Email “Delivery Failure” Messages
This article was originally written for ArrowQuick Solutions, a technology consultancy for small businesses.
This may have happened to you: You’re reviewing your new email, and you see a bunch of messages from strange names like “Mailer Daemon”:
"Mail Delivery System" <Mailer-Daemon@example.com> Date: Mon, 10 Mar 2008 04:44:24 -0600 To: <email@example.com> Subject: failure notice This message was created automatically by mail delivery software. A message that you sent has not yet been delivered to one or more of its recipients after more than 24 hours on the queue on mail.example.com. The message identifier is: 1JYIJ1-0008Ew-JK The date of the message is: 10 Mar 2008 10:02:56 +010 The subject of the message is: Buy Viagra The address to which the message has not yet been delivered is: firstname.lastname@example.org.
You’ve received messages like this in the past when you mistyped an email address, but these emails don’t look familiar at all. What’s going on? Has your account been hijacked?
Well, no. At least, not in the traditional sense.
What’s Going On?
Although it’s possible that the account was hijacked, the more likely explanation is that a spammer is pretending to send email as you by using your email address as the “From” address. Then, when they inevitably send spam to a mailbox that no longer exists (or is full, or the email is deemed suspicious), the destination post office sends the return message (the “bounceback”) to you.
You can do the same thing with regular “snail” mail. Write your neighbor’s address in the return address field of an envelope and mail it to a nonexistent address. The post office will return the mail to your neighbor rather than you. (Note: Please don’t do this.)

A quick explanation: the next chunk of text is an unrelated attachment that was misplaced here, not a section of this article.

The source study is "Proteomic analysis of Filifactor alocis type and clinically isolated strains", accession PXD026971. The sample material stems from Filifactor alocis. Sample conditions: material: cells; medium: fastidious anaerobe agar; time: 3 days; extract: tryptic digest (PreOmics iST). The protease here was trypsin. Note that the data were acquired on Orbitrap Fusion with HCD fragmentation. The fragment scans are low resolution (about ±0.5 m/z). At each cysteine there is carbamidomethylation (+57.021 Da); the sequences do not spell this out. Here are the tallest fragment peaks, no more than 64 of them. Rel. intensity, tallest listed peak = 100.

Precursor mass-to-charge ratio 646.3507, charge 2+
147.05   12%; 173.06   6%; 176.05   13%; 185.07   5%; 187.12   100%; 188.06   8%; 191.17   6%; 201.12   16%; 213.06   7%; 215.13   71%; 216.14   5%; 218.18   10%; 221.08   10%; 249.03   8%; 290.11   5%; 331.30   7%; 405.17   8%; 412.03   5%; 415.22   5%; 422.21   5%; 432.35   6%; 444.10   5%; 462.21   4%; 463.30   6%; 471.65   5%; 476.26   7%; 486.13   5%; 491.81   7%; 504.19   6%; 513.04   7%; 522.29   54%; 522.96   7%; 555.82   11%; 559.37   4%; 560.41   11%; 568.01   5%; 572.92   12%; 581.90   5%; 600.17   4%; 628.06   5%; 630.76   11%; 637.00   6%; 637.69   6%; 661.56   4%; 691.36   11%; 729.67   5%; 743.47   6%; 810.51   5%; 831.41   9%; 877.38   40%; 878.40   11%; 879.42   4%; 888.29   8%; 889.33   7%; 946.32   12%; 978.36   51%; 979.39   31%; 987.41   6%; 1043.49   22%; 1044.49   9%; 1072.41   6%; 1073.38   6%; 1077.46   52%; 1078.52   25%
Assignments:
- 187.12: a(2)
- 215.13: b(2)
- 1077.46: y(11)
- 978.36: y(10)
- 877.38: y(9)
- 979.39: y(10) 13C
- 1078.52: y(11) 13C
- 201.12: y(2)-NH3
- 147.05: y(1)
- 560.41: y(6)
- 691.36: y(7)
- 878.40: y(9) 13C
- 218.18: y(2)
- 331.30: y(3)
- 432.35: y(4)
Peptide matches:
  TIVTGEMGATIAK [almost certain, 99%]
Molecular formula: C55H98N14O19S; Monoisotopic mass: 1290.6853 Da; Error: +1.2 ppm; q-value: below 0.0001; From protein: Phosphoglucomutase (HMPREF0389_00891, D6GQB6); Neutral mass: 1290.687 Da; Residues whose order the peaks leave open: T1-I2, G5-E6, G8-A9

You may be surprised to learn that there are no technological defenses to prevent somebody from sending emails using your email address! This is because the original creators of the Internet didn’t anticipate this kind of abuse. Now the worldwide tech community is playing a sort of catch-up game of escalating tactics with the spammers.
What To Do
Unfortunately, there’s nothing to stop someone from doing this. If the returned email is obviously not yours, then it’s best just to ignore and delete it. Usually these messages come in surges but go away fairly quickly, after the spammer moves on and uses a different email address for his next batch.
Spam filters might not catch these bounceback messages, because the messages are valid mail system messages, even if they are referring to spam.
The best way to prevent spammers from using your address in the “From” field is the same as the best way to prevent spammers from using it in the “To” field — don’t publish your email address out on the web where spam robots can harvest it and add it to their collection.
Update: One thing you can do is set up a rule in your email software to filter out these emails. Most return messages are sent from postmaster@ or mail-daemon@ addresses. Note that this will also filter out legitimate emails.